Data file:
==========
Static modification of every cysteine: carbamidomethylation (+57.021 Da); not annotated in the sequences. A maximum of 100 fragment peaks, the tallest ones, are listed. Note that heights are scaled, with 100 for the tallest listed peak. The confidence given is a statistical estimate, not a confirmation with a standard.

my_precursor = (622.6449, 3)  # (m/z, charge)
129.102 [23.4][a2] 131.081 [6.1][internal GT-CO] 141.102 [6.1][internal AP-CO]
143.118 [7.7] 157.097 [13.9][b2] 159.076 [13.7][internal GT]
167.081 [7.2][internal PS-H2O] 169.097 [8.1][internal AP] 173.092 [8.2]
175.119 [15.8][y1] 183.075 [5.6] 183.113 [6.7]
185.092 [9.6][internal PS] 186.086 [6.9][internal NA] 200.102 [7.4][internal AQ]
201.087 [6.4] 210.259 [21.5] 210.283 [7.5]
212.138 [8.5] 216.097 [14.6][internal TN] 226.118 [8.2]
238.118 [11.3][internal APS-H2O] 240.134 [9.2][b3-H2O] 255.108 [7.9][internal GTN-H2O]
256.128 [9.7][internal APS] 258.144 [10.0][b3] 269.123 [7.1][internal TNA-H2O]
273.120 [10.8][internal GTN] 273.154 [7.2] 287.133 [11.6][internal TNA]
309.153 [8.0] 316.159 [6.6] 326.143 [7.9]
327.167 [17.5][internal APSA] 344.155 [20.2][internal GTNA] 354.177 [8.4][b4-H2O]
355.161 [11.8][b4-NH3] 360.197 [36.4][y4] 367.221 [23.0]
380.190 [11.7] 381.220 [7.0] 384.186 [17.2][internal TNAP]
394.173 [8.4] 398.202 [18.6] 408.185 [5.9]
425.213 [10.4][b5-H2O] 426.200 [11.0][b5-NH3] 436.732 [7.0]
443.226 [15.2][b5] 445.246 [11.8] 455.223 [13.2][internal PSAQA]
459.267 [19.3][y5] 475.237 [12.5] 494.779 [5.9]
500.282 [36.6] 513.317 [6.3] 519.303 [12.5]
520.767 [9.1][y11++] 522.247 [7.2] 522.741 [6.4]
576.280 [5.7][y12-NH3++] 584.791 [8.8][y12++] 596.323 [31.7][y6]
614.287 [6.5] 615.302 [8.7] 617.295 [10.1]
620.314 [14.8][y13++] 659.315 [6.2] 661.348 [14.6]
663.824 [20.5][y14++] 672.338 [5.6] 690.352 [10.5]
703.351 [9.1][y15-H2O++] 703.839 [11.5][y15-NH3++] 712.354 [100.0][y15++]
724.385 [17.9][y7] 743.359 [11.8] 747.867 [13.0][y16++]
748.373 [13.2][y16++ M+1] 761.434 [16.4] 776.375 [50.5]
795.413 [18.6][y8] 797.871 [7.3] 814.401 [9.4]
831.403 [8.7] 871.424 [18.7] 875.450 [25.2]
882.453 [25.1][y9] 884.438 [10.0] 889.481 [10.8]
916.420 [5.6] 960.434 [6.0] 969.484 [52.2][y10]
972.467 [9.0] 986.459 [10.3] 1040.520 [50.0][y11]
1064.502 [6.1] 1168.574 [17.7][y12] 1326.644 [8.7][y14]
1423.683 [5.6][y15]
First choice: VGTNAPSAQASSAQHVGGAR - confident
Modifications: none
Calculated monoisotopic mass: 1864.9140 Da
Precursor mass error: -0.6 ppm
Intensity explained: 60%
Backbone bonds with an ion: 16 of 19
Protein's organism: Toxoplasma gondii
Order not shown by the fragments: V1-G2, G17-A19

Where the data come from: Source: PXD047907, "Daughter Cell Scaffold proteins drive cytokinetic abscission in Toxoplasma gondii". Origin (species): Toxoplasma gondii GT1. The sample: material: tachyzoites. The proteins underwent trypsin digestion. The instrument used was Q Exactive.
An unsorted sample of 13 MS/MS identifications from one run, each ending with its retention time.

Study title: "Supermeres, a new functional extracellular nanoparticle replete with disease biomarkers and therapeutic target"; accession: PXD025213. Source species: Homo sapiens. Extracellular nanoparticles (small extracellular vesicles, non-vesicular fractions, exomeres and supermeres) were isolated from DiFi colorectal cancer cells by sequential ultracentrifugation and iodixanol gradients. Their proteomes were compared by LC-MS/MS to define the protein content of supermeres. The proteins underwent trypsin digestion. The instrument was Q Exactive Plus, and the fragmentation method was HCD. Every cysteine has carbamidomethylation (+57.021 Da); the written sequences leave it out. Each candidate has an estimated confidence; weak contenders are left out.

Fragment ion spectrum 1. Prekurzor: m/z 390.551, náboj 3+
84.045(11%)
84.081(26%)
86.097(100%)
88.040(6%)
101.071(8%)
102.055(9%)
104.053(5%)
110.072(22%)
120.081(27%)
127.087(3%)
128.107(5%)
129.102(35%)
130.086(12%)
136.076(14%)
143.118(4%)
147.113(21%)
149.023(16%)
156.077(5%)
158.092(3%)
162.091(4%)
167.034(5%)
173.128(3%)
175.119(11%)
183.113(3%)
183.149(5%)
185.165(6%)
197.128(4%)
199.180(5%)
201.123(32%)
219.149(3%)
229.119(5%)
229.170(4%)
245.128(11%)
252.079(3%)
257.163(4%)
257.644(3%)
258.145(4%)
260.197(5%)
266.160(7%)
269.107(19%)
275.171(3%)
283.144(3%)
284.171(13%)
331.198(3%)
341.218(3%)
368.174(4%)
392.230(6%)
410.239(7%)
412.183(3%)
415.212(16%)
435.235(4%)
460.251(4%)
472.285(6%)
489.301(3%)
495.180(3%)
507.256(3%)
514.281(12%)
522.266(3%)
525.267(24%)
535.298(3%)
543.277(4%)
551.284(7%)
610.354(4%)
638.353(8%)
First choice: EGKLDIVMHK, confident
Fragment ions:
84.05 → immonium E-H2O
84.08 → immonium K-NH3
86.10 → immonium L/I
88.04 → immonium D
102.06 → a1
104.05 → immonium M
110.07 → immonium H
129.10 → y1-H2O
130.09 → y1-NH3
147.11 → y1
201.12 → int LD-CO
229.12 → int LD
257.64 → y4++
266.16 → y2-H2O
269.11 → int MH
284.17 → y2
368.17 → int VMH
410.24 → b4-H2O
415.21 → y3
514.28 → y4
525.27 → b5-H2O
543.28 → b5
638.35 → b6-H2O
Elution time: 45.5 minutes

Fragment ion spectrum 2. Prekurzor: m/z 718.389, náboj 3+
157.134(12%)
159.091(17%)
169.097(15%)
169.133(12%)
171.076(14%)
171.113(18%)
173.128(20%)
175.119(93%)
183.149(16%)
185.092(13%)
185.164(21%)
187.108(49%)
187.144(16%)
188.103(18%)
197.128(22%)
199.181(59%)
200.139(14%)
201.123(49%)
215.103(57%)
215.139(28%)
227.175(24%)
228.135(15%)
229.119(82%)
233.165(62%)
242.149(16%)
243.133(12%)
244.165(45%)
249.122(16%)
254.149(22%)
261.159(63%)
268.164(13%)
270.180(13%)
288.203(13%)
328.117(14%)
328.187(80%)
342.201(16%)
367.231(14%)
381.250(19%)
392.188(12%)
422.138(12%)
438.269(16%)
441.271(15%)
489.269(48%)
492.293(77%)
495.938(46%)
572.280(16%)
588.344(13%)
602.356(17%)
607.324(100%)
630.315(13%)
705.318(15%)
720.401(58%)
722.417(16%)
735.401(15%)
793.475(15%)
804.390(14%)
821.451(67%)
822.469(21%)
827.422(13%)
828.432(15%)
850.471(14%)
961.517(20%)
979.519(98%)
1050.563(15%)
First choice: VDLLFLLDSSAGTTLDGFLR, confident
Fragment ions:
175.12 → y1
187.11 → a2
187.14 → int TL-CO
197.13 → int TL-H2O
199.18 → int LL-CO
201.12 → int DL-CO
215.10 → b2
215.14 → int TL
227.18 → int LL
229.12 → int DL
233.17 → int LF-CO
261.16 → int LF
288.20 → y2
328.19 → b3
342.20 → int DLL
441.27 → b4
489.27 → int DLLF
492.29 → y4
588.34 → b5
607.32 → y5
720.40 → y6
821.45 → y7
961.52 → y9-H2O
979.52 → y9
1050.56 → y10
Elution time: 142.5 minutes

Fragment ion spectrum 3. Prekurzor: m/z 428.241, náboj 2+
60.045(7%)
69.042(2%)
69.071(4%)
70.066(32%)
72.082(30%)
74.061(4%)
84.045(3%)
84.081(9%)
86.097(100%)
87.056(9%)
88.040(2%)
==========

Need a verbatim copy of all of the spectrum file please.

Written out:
Static modification of every cysteine: carbamidomethylation (+57.021 Da); not annotated in the sequences. A maximum of 100 fragment peaks, the tallest ones, are listed. Note that heights are scaled, with 100 for the tallest listed peak. The confidence given is a statistical estimate, not a confirmation with a standard.

my_precursor = (622.6449, 3)  # (m/z, charge)
129.102 [23.4][a2] 131.081 [6.1][internal GT-CO] 141.102 [6.1][internal AP-CO]
143.118 [7.7] 157.097 [13.9][b2] 159.076 [13.7][internal GT]
167.081 [7.2][internal PS-H2O] 169.097 [8.1][internal AP] 173.092 [8.2]
175.119 [15.8][y1] 183.075 [5.6] 183.113 [6.7]
185.092 [9.6][internal PS] 186.086 [6.9][internal NA] 200.102 [7.4][internal AQ]
201.087 [6.4] 210.259 [21.5] 210.283 [7.5]
212.138 [8.5] 216.097 [14.6][internal TN] 226.118 [8.2]
238.118 [11.3][internal APS-H2O] 240.134 [9.2][b3-H2O] 255.108 [7.9][internal GTN-H2O]
256.128 [9.7][internal APS] 258.144 [10.0][b3] 269.123 [7.1][internal TNA-H2O]
273.120 [10.8][internal GTN] 273.154 [7.2] 287.133 [11.6][internal TNA]
309.153 [8.0] 316.159 [6.6] 326.143 [7.9]
327.167 [17.5][internal APSA] 344.155 [20.2][internal GTNA] 354.177 [8.4][b4-H2O]
355.161 [11.8][b4-NH3] 360.197 [36.4][y4] 367.221 [23.0]
380.190 [11.7] 381.220 [7.0] 384.186 [17.2][internal TNAP]
394.173 [8.4] 398.202 [18.6] 408.185 [5.9]
425.213 [10.4][b5-H2O] 426.200 [11.0][b5-NH3] 436.732 [7.0]
443.226 [15.2][b5] 445.246 [11.8] 455.223 [13.2][internal PSAQA]
459.267 [19.3][y5] 475.237 [12.5] 494.779 [5.9]
500.282 [36.6] 513.317 [6.3] 519.303 [12.5]
520.767 [9.1][y11++] 522.247 [7.2] 522.741 [6.4]
576.280 [5.7][y12-NH3++] 584.791 [8.8][y12++] 596.323 [31.7][y6]
614.287 [6.5] 615.302 [8.7] 617.295 [10.1]
620.314 [14.8][y13++] 659.315 [6.2] 661.348 [14.6]
663.824 [20.5][y14++] 672.338 [5.6] 690.352 [10.5]
703.351 [9.1][y15-H2O++] 703.839 [11.5][y15-NH3++] 712.354 [100.0][y15++]
724.385 [17.9][y7] 743.359 [11.8] 747.867 [13.0][y16++]
748.373 [13.2][y16++ M+1] 761.434 [16.4] 776.375 [50.5]
795.413 [18.6][y8] 797.871 [7.3] 814.401 [9.4]
831.403 [8.7] 871.424 [18.7] 875.450 [25.2]
882.453 [25.1][y9] 884.438 [10.0] 889.481 [10.8]
916.420 [5.6] 960.434 [6.0] 969.484 [52.2][y10]
972.467 [9.0] 986.459 [10.3] 1040.520 [50.0][y11]
1064.502 [6.1] 1168.574 [17.7][y12] 1326.644 [8.7][y14]
1423.683 [5.6][y15]
First choice: VGTNAPSAQASSAQHVGGAR - confident
Modifications: none
Calculated monoisotopic mass: 1864.9140 Da
Precursor mass error: -0.6 ppm
Intensity explained: 60%
Backbone bonds with an ion: 16 of 19
Protein's organism: Toxoplasma gondii
Order not shown by the fragments: V1-G2, G17-A19

Where the data come from: Source: PXD047907, "Daughter Cell Scaffold proteins drive cytokinetic abscission in Toxoplasma gondii". Origin (species): Toxoplasma gondii GT1. The sample: material: tachyzoites. The proteins underwent trypsin digestion. The instrument used was Q Exactive.
An unsorted sample of 13 MS/MS identifications from one run, each ending with its retention time.

Study title: "Supermeres, a new functional extracellular nanoparticle replete with disease biomarkers and therapeutic target"; accession: PXD025213. Source species: Homo sapiens. Extracellular nanoparticles (small extracellular vesicles, non-vesicular fractions, exomeres and supermeres) were isolated from DiFi colorectal cancer cells by sequential ultracentrifugation and iodixanol gradients. Their proteomes were compared by LC-MS/MS to define the protein content of supermeres. The proteins underwent trypsin digestion. The instrument was Q Exactive Plus, and the fragmentation method was HCD. Every cysteine has carbamidomethylation (+57.021 Da); the written sequences leave it out. Each candidate has an estimated confidence; weak contenders are left out.

Fragment ion spectrum 1. Prekurzor: m/z 390.551, náboj 3+
84.045(11%)
84.081(26%)
86.097(100%)
88.040(6%)
101.071(8%)
102.055(9%)
104.053(5%)
110.072(22%)
120.081(27%)
127.087(3%)
128.107(5%)
129.102(35%)
130.086(12%)
136.076(14%)
143.118(4%)
147.113(21%)
149.023(16%)
156.077(5%)
158.092(3%)
162.091(4%)
167.034(5%)
173.128(3%)
175.119(11%)
183.113(3%)
183.149(5%)
185.165(6%)
197.128(4%)
199.180(5%)
201.123(32%)
219.149(3%)
229.119(5%)
229.170(4%)
245.128(11%)
252.079(3%)
257.163(4%)
257.644(3%)
258.145(4%)
260.197(5%)
266.160(7%)
269.107(19%)
275.171(3%)
283.144(3%)
284.171(13%)
331.198(3%)
341.218(3%)
368.174(4%)
392.230(6%)
410.239(7%)
412.183(3%)
415.212(16%)
435.235(4%)
460.251(4%)
472.285(6%)
489.301(3%)
495.180(3%)
507.256(3%)
514.281(12%)
522.266(3%)
525.267(24%)
535.298(3%)
543.277(4%)
551.284(7%)
610.354(4%)
638.353(8%)
First choice: EGKLDIVMHK, confident
Fragment ions:
84.05 → immonium E-H2O
84.08 → immonium K-NH3
86.10 → immonium L/I
88.04 → immonium D
102.06 → a1
104.05 → immonium M
110.07 → immonium H
129.10 → y1-H2O
130.09 → y1-NH3
147.11 → y1
201.12 → int LD-CO
229.12 → int LD
257.64 → y4++
266.16 → y2-H2O
269.11 → int MH
284.17 → y2
368.17 → int VMH
410.24 → b4-H2O
415.21 → y3
514.28 → y4
525.27 → b5-H2O
543.28 → b5
638.35 → b6-H2O
Elution time: 45.5 minutes

Fragment ion spectrum 2. Prekurzor: m/z 718.389, náboj 3+
157.134(12%)
159.091(17%)
169.097(15%)
169.133(12%)
171.076(14%)
171.113(18%)
173.128(20%)
175.119(93%)
183.149(16%)
185.092(13%)
185.164(21%)
187.108(49%)
187.144(16%)
188.103(18%)
197.128(22%)
199.181(59%)
200.139(14%)
201.123(49%)
215.103(57%)
215.139(28%)
227.175(24%)
228.135(15%)
229.119(82%)
233.165(62%)
242.149(16%)
243.133(12%)
244.165(45%)
249.122(16%)
254.149(22%)
261.159(63%)
268.164(13%)
270.180(13%)
288.203(13%)
328.117(14%)
328.187(80%)
342.201(16%)
367.231(14%)
381.250(19%)
392.188(12%)
422.138(12%)
438.269(16%)
441.271(15%)
489.269(48%)
492.293(77%)
495.938(46%)
572.280(16%)
588.344(13%)
602.356(17%)
607.324(100%)
630.315(13%)
705.318(15%)
720.401(58%)
722.417(16%)
735.401(15%)
793.475(15%)
804.390(14%)
821.451(67%)
822.469(21%)
827.422(13%)
828.432(15%)
850.471(14%)
961.517(20%)
979.519(98%)
1050.563(15%)
First choice: VDLLFLLDSSAGTTLDGFLR, confident
Fragment ions:
175.12 → y1
187.11 → a2
187.14 → int TL-CO
197.13 → int TL-H2O
199.18 → int LL-CO
201.12 → int DL-CO
215.10 → b2
215.14 → int TL
227.18 → int LL
229.12 → int DL
233.17 → int LF-CO
261.16 → int LF
288.20 → y2
328.19 → b3
342.20 → int DLL
441.27 → b4
489.27 → int DLLF
492.29 → y4
588.34 → b5
607.32 → y5
720.40 → y6
821.45 → y7
961.52 → y9-H2O
979.52 → y9
1050.56 → y10
Elution time: 142.5 minutes

Fragment ion spectrum 3. Prekurzor: m/z 428.241, náboj 2+
60.045(7%)
69.042(2%)
69.071(4%)
70.066(32%)
72.082(30%)
74.061(4%)
84.045(3%)
84.081(9%)
86.097(100%)
87.056(9%)
88.040(2%)